The effectiveness of your home design will marry site to lifestyle but a healthy indoor climate creates an additional "hidden" value. Due to energy and building codes, the modern house is sealed tight with concrete floors, vapor barriers, airtight windows and doors, and layers of paints, stains, and floor coverings. More than likely, the materials/products with which you build will contribute to the environment in which you live.
Your challenge will be to choose products/materials for your HABITAT which will complement good health. Remember: Use "green" products and materials that are nontoxic, nonpolluting, low energy, and recyclable.
The Design/Build process allows the Owner to slowly progress towards a final solution so there's every opportunity to consider your community, site, architectural style, materials, products, and decor.
Being in harmony with home and life style will bring satisfaction to how you build and live.
Here are some building green categories that present an opportunity to introduce healthier products and more efficient practices into your home and life style during the Design/Build process:
- Energy Star Rating from your local utility provider
- Model Energy Code from your local building department
- Land Use, such as reusing site topsoil and orienting house properly on lott
- Waste Management, such as built-in kitchen recycling center
- Building Envelope, such as advanced sealing practices around windows and doors
- Mechanical System, such as high efficiency furnace with zone heating/cooling
- Indoor Air Quality, such as house meeting American Lung Association's Health House Standards
- Water Heating, such as water heater with insulating blanket installed to mfr's specs
- Appliances meeting Energy Star Rating
- Lighting, such as efficient, fluorescent light bulbs throughout house
- Structural Frame utilizes engineered lumber products rather than dimensional products
- Doors, such as insulated garage and exterior doors
- Windows, such as double-glazed, Low-E with insulated window coverings
- Cabinetry made with formaldehyde-free particleboard and adhesives
- Wall Paints and Finishes with minimal VOC content
To complete your "personal" ecosystem, an Owner will want to develop the building site in a manner which is environment-friendly. How one controls storm water, creates green spaces, allows for driveways and sidewalks, provides spaces for septic and potable water, and orients the residence to the sun will unify the design within and without the home.
This environmental effort goes beyond county or municipal ordinances covering setback requirements, green spaces, wetlands, or conditions, covenants, and restrictions established by neighborhood associations. Although these are legitimate issues which will be considered when you apply for a building permit, and certainly need to be addressed even before you purchase a lot, these technical issues are only part of a complete master plan of your site.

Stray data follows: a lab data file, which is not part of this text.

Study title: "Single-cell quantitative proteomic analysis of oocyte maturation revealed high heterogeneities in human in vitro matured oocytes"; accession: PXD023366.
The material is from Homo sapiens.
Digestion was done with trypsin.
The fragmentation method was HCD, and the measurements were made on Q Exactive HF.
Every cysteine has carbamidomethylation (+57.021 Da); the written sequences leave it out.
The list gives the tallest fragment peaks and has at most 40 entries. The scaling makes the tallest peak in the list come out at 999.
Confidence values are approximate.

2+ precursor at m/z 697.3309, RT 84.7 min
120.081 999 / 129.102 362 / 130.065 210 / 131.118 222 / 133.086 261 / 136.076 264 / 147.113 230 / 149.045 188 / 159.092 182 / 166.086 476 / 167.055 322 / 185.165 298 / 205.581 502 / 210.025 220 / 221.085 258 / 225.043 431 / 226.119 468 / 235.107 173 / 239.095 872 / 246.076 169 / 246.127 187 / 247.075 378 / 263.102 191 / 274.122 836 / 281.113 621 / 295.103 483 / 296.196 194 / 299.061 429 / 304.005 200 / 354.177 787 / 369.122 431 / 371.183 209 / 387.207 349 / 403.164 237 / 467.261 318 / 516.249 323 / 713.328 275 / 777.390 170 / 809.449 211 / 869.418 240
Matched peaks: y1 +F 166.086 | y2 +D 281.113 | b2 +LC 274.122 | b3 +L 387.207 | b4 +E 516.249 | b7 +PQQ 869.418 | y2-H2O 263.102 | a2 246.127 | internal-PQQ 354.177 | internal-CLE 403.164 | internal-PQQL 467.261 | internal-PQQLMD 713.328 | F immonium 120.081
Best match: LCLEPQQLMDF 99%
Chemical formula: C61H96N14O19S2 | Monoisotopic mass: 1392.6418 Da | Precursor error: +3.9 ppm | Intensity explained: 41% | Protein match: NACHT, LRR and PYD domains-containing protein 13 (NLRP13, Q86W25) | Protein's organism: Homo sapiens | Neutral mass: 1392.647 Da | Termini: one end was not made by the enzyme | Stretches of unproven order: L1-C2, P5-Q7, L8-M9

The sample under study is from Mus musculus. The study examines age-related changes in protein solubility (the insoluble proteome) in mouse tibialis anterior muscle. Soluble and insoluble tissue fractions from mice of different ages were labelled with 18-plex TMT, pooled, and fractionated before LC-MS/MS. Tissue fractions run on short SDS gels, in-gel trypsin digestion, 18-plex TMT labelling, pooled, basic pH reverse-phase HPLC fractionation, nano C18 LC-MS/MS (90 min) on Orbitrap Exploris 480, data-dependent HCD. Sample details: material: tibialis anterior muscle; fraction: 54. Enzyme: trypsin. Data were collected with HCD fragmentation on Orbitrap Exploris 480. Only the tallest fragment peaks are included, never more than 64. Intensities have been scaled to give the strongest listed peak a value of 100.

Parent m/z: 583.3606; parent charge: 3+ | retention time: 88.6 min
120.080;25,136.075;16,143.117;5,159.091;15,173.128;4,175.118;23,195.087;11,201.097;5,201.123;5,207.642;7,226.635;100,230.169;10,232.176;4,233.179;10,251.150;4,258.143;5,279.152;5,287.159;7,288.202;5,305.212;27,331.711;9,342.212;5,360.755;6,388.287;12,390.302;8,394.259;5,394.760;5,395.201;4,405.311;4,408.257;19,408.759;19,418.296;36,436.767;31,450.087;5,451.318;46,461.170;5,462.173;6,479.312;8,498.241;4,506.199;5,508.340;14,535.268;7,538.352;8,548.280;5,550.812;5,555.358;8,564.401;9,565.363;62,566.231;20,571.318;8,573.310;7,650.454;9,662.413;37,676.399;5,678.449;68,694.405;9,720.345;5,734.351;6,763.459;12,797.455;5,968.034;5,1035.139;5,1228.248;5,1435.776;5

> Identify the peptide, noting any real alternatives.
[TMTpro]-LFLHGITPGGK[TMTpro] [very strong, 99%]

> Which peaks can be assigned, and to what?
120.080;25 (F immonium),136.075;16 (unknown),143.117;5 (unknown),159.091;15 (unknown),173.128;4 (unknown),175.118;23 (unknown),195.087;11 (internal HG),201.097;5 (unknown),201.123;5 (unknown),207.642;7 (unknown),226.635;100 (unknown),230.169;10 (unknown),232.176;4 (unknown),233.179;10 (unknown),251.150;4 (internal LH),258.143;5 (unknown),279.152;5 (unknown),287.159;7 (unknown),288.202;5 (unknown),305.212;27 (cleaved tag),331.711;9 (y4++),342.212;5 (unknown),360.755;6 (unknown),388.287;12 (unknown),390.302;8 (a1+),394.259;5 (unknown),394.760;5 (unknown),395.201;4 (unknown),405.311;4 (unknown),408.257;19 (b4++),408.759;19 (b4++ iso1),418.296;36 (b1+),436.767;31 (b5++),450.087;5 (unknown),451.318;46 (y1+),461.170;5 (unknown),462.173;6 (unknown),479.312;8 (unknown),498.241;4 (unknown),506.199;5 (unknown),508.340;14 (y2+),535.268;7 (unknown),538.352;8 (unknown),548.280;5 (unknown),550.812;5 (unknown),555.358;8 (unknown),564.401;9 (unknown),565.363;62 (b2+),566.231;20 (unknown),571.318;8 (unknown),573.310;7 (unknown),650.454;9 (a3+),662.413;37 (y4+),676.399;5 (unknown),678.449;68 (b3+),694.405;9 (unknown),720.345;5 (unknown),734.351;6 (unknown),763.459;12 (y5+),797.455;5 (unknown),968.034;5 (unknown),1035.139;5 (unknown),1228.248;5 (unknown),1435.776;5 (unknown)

Your master plan will be determined by characteristics of the topography, soil, weather, vegetation, size and shape of the site, zoning regulations, utilities, off-site features, and how the Owner intends to use the outdoor space once the home is completed.
For proper ecological management, the Owner may want to involve the professional services of a Landscape Architect or Civil Engineer especially if the site presents complex conditions which make a profound impact on issuance of a building permit. However, if site conditions don't pose difficult technical issues, the Owner may proceed using common sense and their own definition for what is suitable to their home and life style.
The key to creating an environment-friendly site is working with the processes of both biological and technological systems.
First, the Owner will want to examine existing biological and geological conditions as thoroughly and precisely as possible. Second, you'll want to become familiar with seasonal weather patterns which affect the geographical area and specifically your site. Thirdly, account for ALL utility requirements regarding ingress and egress, and any legal requirements which may affect development. A fourth step would be to layout traffic flow to and from the site both during and after construction. Fifth, place the residence in a location which allows for all the information generated by the previous four steps. Sixth, co-opt all contractors and suppliers in your initiative to properly handle material and debris disposal. Finally, utilize the FOUR R'S of the building green philosophy for handling construction and demolition waste.
A natural, technically "correct" site satisfies all requirements by the local building department while producing a healthy, clean, and safe building site. There's no pat formula for making this happen so be prepared to define and analyze the conditions of your site. Remember: it's a process of progressively approximating solutions for your project.
All decisions in the Design/Build process make a statement about what you value and its impact on the community.